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Provenance

Painted for Germain Lavie [d. 1781], Putney, London; by inheritance to his daughter, Emilia Lavie Lechmere [Mrs. Luther Lechmere], one of the children in the picture; by inheritance to her son, John Lechmere; by inheritance to his widow, Sophie Lechmere; by inheritance to her nephew, Charles Luther Lechmere; by inheritance to his sister, Grace Lechmere Reynolds; by inheritance to her daughter, Grace Reynolds Lewis [Mrs. Philip H. Lewis], London;[1] (sale, Sotheby's, London, 29 June 1960, no. 46); (Frost & Reed, London); (John Nicholson Gallery, New York); purchased October 1960 by Paul Mellon, Upperville, Virginia; gift 1983 to NGA.

Exhibition History
1963
Painting in England 1700-1850, Virginia Museum of Fine Arts, Richmond, 1963, no. 236, repro., pl. 231.
1986
Gifts to the Nation: Selected Acquisitions from the Collections of Mr. and Mrs. Paul Mellon, National Gallery of Art, Washington, 1986, unnumbered checklist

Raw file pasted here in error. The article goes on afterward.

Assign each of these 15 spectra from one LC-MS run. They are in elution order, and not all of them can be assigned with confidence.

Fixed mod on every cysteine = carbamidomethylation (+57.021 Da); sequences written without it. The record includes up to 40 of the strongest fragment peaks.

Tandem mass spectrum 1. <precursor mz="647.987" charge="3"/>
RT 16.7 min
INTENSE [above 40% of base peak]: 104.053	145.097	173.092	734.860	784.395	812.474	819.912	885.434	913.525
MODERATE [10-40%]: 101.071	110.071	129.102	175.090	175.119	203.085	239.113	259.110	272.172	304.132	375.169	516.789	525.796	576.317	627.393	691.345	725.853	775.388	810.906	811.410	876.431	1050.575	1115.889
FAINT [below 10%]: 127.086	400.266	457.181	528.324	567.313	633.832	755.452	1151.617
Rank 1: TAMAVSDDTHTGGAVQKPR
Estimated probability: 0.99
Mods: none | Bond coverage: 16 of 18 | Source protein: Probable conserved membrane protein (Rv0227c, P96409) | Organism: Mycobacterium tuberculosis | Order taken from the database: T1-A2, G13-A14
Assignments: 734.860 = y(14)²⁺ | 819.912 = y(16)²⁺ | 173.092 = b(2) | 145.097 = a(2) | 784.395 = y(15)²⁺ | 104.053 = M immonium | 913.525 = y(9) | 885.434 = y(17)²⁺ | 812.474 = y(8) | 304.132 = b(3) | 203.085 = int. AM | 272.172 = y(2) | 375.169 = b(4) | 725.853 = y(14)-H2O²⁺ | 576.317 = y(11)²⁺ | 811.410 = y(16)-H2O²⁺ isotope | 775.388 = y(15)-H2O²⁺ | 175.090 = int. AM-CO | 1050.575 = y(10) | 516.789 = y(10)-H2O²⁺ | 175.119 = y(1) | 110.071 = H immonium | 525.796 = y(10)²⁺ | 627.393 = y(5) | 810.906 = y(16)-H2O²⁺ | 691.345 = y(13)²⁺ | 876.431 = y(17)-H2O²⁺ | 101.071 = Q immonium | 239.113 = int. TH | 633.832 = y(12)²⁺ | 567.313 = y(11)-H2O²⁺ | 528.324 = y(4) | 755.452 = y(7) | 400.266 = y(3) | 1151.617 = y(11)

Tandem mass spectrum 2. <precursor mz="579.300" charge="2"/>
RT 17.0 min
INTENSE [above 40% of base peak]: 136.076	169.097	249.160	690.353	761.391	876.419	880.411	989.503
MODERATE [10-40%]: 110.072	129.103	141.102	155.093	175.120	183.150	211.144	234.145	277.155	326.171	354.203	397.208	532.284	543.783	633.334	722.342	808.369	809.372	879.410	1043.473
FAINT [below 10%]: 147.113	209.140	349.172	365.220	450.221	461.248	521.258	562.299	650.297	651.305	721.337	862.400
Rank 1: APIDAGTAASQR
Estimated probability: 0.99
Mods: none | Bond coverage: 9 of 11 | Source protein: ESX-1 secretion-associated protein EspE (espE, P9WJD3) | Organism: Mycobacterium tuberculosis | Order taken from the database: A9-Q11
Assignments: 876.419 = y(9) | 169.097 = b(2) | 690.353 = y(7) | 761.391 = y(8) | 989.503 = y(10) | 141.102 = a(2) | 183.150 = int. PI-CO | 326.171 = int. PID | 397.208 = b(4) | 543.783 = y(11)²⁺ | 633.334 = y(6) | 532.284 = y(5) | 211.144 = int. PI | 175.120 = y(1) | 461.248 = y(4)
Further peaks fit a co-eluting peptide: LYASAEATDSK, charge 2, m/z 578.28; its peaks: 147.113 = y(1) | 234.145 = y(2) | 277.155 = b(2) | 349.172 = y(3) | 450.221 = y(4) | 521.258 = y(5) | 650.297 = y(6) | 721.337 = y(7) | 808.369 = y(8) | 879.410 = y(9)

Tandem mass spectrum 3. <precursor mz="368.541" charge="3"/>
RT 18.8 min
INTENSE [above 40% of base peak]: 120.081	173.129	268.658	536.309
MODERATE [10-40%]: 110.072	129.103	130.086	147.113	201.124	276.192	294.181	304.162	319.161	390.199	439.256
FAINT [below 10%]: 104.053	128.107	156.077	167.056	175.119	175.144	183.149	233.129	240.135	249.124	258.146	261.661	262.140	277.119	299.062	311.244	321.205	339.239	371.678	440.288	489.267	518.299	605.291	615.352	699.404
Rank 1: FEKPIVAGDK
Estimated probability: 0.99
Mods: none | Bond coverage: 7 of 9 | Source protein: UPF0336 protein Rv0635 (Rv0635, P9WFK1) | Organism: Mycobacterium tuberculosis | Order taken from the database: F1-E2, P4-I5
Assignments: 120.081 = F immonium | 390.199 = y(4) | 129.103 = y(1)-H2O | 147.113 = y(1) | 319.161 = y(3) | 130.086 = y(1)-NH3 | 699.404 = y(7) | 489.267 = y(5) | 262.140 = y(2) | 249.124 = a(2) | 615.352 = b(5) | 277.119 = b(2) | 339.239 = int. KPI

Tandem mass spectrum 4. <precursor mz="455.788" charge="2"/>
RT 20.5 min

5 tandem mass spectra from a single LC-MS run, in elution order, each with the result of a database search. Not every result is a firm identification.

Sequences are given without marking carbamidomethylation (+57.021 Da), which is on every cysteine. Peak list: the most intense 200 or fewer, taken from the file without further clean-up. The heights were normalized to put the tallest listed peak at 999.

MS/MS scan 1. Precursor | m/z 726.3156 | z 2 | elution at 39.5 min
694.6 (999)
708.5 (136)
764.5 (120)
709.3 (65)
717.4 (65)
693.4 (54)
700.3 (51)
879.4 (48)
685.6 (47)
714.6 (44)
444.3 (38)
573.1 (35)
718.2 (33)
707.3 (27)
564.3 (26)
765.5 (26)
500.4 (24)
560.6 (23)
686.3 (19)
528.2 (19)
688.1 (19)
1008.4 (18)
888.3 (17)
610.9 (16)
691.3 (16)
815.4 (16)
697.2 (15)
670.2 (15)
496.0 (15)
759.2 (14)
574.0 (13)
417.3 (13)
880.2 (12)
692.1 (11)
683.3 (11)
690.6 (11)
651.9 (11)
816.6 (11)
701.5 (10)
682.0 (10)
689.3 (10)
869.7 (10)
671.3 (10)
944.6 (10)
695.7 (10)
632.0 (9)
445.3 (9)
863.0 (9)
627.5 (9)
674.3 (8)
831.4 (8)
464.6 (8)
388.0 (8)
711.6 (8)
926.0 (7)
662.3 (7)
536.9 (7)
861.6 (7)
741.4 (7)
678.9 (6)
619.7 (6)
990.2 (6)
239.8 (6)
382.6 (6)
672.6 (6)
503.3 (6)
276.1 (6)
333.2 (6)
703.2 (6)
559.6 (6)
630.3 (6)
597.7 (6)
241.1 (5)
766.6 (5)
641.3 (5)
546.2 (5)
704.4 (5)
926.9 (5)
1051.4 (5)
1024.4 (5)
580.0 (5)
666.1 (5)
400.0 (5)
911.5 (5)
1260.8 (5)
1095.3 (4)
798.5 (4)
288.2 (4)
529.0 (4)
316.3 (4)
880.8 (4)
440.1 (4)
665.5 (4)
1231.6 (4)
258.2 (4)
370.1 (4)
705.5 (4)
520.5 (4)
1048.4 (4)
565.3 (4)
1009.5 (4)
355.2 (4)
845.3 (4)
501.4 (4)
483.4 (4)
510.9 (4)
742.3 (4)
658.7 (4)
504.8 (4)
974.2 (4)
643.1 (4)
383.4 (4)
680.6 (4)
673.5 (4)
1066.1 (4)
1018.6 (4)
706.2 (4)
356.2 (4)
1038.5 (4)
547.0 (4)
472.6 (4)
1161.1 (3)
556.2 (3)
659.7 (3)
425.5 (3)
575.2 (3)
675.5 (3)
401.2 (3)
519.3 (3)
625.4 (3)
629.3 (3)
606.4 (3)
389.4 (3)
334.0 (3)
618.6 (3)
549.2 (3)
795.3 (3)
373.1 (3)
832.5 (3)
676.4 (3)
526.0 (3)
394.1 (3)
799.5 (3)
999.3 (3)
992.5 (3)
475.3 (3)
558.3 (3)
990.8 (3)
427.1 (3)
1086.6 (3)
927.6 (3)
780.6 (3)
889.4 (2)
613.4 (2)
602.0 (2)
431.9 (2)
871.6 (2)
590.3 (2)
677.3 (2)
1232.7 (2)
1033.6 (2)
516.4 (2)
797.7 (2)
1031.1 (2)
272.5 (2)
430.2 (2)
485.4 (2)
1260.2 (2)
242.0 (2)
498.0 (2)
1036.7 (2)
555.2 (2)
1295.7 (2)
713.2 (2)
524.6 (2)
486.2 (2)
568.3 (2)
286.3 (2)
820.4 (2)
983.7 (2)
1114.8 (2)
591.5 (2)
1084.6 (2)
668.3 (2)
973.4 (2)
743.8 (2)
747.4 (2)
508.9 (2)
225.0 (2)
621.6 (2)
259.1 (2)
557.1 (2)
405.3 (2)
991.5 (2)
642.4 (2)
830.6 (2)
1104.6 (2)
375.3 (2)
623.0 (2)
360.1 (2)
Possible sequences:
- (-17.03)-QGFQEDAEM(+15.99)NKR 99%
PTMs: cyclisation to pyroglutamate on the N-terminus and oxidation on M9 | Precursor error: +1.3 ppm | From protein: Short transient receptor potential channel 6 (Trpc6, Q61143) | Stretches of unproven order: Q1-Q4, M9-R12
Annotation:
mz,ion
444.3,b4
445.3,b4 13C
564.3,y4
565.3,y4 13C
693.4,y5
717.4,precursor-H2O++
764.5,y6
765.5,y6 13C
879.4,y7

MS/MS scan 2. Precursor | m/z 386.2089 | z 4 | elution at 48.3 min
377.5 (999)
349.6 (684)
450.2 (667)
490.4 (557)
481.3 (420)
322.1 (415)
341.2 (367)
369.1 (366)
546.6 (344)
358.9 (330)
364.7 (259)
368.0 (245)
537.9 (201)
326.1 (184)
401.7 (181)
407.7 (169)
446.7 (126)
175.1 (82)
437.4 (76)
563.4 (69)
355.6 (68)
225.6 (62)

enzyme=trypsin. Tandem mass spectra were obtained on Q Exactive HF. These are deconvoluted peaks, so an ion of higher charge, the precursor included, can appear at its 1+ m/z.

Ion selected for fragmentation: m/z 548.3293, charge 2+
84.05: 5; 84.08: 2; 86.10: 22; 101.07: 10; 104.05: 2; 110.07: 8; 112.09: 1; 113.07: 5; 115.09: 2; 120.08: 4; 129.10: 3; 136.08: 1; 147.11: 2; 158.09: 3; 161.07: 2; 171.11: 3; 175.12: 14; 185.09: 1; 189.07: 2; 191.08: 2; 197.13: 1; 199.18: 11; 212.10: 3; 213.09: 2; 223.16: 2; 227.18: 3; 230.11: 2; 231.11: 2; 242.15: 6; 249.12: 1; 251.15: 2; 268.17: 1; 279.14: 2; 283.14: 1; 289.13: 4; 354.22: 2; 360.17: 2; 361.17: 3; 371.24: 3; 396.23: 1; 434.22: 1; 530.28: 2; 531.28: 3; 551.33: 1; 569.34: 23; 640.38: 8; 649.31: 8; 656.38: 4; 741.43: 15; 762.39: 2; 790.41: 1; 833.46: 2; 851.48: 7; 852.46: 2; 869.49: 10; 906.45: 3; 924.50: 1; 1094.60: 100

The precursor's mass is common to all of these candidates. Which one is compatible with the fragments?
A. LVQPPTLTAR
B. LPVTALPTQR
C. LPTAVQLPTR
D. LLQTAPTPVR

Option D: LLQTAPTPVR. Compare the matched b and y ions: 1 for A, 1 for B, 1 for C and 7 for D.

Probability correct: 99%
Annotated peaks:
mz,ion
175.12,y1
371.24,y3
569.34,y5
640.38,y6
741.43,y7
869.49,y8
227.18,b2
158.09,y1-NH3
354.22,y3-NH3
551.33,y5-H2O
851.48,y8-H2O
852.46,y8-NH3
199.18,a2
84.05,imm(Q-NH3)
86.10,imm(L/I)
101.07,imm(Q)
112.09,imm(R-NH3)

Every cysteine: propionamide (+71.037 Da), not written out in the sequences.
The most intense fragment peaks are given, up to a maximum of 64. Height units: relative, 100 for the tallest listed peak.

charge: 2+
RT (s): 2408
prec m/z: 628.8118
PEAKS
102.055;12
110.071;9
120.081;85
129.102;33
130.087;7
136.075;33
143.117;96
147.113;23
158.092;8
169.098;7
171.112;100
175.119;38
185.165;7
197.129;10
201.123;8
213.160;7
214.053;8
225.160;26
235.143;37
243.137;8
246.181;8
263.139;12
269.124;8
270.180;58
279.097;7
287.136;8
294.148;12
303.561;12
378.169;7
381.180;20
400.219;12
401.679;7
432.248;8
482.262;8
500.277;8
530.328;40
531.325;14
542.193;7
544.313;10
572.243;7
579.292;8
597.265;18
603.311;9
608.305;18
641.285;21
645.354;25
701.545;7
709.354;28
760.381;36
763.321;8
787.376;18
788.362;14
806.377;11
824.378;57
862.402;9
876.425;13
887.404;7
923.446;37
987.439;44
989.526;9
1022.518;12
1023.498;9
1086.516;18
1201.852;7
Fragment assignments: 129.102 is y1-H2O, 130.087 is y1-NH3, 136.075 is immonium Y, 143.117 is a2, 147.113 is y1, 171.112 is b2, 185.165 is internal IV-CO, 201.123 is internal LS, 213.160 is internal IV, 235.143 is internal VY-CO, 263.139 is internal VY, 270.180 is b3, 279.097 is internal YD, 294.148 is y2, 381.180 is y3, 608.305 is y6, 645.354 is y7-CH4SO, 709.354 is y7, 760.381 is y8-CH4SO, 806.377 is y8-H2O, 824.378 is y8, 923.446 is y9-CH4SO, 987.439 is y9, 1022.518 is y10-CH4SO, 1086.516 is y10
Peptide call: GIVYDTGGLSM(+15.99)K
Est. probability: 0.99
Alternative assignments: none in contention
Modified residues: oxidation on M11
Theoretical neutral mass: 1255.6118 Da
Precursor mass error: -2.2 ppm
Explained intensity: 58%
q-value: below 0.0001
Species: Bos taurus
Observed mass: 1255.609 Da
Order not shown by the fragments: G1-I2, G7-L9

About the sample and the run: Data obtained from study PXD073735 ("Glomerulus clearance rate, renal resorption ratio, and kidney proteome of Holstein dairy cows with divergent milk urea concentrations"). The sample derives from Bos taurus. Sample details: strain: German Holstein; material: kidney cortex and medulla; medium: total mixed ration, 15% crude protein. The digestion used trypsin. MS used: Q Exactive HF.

Bibliography
1971
Praz, Mario. Conversation Pieces. London, 1971: 150, fig. 111.
1978
Egerton, Judy. British Sporting and Animal Paintings 1655-1867: The Paul Mellon Collection. London, 1978: 121-122, pl. 45.
1985
European Paintings: An Illustrated Catalogue. National Gallery of Art, Washington, 1985: 441, repro.
1992
Hayes, John. British Paintings of the Sixteenth through Nineteenth Centuries. The Collections of the National Gallery of Art Systematic Catalogue. Washington, D.C., 1992: 356-357, repro.
1997
Henderson, Anne. "Portraits & Personalities." Washington Parent (November 1997): 14-15.
Technical Summary

The medium-weight canvas is loosely plain woven; it has been lined. The ground is cream colored; it is evenly applied and of moderate thickness. The painting is executed in fairly rich and moderately opaque layers with some impasto in the highlights. The entire paint surface is significantly abraded; there are traces of overpaint throughout: a thin layer of light-colored overpaint covers much of the sky. Discrete paint loss is minimal. The natural resin varnish has discolored to a moderate degree.